The offense of engaging in a riot is a separate and different offense than burglary two or petty larceny. You should, as already indicated, give separate consideration and render separate verdicts with respect to the Defendant's guilt or innocence of each of the offenses charged in each of the three counts. However, in determining whether the Defendant is guilty or not guilty of the offense of engaging in a riot, you may consider all relevant evidence which was introduced during the trial, including evidence, if you find there is any, relating to the Defendant's participation in the offense of burglary two and/or petty larceny.

J. SKELLY WRIGHT, Circuit Judge (dissenting):

Martin Luther King, Jr. was assassinated on April 4, 1968. Following his death, several days of violent disorder swept the Negro areas of many cities, including Washington, D. C. This case arises out of an incident which occurred during Washington's "April Riots."

Testimony by five police officers and the appellant in this case, Charles Matthews, established that at about 8:00 P.M. on April 5, the second night of the disorder, violence had engulfed the vicinity of Eighth and I Streets in the Southeast section of Washington. A fire was apparently burning in the 700 block of Eighth Street, the sirens of fire engines and police cars were blaring, people were milling about, and several establishments along Eighth Street were being looted. One of these was Eddie's Liquor Store at the corner of Eighth and I Streets.

At this point, however, agreement ends, and the testimony conflicts sharply about the circumstances surrounding appellant's arrest. The arresting policeman, Officer Harrison, testified that he saw appellant inside Eddie's Liquor Store and arrested him "at the entrance" of the liquor store (on Eighth Street) "crossing the threshold of the door" with a paper bag containing liquor bottles.1  Testifying in his own defense, appellant strenuously denied that he had entered Eddie's Liquor Store. He testified that he was in the area looking for his wife. According to his story, he walked up I Street, crossed Eighth Street, and continued up I Street. As he passed Eddie's Liquor Store on I Street, he noticed several bags and bottles of liquor in the yard at the side of the store. Appellant testified that he picked from the yard a bag containing several bottles and then proceeded up I Street where he was arrested several minutes later.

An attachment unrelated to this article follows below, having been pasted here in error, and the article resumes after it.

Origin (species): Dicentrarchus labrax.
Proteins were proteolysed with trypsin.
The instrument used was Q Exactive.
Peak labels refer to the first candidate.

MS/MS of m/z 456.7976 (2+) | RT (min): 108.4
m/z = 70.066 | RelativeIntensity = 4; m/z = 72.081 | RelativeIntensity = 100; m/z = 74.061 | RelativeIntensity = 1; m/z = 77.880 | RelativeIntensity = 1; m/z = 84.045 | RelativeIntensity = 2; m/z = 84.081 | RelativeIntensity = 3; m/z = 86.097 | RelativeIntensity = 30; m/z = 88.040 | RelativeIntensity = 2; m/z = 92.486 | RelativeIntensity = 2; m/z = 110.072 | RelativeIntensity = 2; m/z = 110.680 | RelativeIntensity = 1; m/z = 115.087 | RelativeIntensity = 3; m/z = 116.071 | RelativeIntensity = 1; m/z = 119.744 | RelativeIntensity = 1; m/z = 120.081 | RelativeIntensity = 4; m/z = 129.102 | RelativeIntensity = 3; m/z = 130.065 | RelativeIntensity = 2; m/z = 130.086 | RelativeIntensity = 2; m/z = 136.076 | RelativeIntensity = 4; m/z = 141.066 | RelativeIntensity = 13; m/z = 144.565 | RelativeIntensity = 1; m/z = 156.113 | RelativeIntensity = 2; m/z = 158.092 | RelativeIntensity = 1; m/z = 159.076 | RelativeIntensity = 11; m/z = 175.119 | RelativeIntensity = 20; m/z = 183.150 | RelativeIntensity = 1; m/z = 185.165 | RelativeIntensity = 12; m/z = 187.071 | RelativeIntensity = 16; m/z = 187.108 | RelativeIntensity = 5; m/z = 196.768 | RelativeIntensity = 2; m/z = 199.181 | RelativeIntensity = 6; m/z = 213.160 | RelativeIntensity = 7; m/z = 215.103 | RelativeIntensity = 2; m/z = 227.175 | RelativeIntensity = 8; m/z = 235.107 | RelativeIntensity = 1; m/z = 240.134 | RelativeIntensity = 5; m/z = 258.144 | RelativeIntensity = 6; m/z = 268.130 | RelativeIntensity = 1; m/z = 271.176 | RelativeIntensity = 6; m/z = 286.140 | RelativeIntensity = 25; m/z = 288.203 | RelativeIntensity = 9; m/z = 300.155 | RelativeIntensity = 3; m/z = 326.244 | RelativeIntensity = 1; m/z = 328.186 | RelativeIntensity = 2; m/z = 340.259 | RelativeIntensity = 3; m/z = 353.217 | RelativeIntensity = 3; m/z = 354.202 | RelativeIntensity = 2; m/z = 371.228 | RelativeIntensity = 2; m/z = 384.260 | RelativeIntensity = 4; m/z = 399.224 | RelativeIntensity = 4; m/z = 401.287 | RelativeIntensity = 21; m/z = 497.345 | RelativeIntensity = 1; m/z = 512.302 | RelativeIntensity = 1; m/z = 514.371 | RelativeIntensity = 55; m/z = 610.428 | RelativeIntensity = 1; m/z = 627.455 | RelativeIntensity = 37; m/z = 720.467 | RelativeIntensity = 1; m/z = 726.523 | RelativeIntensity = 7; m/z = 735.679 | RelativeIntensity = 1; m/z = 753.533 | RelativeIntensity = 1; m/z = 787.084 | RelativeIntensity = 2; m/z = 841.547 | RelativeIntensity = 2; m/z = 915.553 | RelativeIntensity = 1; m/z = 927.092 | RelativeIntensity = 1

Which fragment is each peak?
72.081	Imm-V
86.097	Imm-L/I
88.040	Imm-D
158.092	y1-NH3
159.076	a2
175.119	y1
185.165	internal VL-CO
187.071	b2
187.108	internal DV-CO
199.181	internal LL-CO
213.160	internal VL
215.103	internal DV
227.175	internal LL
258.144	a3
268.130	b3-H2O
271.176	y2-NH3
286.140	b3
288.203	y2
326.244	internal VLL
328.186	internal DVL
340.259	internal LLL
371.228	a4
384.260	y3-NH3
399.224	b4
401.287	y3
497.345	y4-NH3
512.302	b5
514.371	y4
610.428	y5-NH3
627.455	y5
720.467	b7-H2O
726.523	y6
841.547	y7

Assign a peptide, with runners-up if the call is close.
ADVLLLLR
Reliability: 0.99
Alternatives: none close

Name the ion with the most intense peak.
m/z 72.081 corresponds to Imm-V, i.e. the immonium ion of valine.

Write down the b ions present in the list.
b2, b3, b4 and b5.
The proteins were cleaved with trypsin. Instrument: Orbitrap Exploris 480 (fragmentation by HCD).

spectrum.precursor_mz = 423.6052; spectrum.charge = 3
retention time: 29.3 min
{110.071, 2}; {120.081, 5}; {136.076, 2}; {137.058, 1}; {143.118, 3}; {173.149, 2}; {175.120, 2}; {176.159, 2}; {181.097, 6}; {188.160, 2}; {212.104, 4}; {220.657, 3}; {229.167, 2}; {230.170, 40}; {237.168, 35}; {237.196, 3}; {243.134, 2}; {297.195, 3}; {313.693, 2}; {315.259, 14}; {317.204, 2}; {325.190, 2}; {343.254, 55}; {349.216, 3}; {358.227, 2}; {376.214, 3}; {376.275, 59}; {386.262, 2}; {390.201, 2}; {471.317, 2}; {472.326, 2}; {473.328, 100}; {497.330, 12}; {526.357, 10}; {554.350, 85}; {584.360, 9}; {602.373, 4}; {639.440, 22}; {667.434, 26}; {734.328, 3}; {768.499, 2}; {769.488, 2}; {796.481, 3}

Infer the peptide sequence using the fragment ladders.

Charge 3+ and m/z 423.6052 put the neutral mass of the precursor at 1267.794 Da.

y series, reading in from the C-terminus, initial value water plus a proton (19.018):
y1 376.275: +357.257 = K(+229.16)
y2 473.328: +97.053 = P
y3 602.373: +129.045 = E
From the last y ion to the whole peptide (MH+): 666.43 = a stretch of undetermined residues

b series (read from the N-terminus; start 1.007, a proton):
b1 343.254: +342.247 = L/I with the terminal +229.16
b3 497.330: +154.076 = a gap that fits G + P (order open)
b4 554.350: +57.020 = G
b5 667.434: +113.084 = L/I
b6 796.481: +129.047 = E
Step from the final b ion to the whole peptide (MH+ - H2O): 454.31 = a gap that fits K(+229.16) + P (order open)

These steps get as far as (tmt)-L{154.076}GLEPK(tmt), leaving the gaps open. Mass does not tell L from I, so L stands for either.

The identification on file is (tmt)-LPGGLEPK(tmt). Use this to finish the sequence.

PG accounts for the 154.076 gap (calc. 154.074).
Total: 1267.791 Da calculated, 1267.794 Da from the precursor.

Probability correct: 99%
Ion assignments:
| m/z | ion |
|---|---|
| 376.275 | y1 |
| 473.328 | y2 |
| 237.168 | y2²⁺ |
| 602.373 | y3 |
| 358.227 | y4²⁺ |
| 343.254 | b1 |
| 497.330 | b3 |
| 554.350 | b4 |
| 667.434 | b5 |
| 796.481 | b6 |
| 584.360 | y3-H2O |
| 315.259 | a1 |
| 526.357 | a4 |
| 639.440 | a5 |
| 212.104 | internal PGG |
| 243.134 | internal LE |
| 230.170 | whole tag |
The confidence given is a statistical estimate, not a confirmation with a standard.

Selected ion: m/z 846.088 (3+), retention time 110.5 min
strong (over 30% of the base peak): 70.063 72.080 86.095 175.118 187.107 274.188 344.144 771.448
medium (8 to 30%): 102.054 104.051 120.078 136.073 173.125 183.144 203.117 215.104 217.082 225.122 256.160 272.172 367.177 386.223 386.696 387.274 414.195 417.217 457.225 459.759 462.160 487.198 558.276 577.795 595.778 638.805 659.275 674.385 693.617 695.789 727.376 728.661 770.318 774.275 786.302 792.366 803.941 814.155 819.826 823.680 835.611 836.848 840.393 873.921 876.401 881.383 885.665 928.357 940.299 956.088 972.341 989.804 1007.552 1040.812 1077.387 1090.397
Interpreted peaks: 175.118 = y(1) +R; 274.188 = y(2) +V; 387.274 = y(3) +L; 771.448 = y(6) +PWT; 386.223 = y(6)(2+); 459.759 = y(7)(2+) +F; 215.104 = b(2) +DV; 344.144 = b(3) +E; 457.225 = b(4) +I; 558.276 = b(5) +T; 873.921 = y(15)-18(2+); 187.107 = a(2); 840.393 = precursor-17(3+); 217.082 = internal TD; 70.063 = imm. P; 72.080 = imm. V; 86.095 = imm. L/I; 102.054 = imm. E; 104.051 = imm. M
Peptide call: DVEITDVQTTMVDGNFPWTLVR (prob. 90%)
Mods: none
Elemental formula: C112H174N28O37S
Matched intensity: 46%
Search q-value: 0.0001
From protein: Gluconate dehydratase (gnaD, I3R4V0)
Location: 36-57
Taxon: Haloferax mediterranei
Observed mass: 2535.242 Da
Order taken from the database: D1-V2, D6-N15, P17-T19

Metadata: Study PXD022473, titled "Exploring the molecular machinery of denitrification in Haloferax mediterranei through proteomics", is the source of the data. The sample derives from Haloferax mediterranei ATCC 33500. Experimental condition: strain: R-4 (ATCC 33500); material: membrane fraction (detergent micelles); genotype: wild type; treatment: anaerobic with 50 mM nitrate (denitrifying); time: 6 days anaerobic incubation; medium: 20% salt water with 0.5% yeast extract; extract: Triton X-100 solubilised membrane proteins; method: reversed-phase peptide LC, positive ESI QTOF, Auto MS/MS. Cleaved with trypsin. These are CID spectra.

Appellant was subsequently charged with second degree burglary,2  petit larceny,3  and engaging in a riot.4  During the trial, appellant requested the trial judge to instruct the jurors that, if they believed his story, they must find him not guilty of engaging in a riot. Although the trial judge found the question "close," he declined to give such an instruction. Rather, he gave the standard instruction which the District Court has developed5  for charges under the District of Columbia riot statute. The jury acquitted appellant on the burglary charge, indicating at least the possibility they believed his testimony that he did not enter the liquor store, but found him guilty of petit larceny and engaging in a riot. On this appeal, appellant challenges only his conviction under the D. C. riot statute. He makes a frontal attack on the statute, urging that it violates both the First Amendment and the Due Process Clause of the Fifth Amendment. Alternatively, he argues that, if the statute is narrowly construed to save it from constitutional attack, then it does not reach the conduct described in his version of the events in this case. Under these circumstances, he contends that the trial court's failure to so instruct the jury was reversible error.

The majority disagrees with both of these contentions. It holds the D. C. riot statute to be constitutional, and then interprets it to reach even appellant's own version of his conduct. I find, however, that the D. C. statute as interpreted by the majority goes substantially beyond both the common law crime of riot and most state riot laws.6  The fact that no other court has upheld so broad a statute raises serious doubts about the constitutionality of the majority's expansive interpretation.7  In my view, the statute's plain language, construed in accordance with well accepted principles of statutory construction, properly leads to a narrower interpretation of the law.8  Although the question remains a close one, I believe that the D. C. riot statute, so construed, is constitutional.

I agree with appellant, however, that the statute, when properly interpreted, does not reach the conduct which he alleged was the extent of his involvement in the April Riots. The trial court's failure to give the instruction requested by appellant was, therefore, error. I would vacate the conviction and remand the cause for a new trial.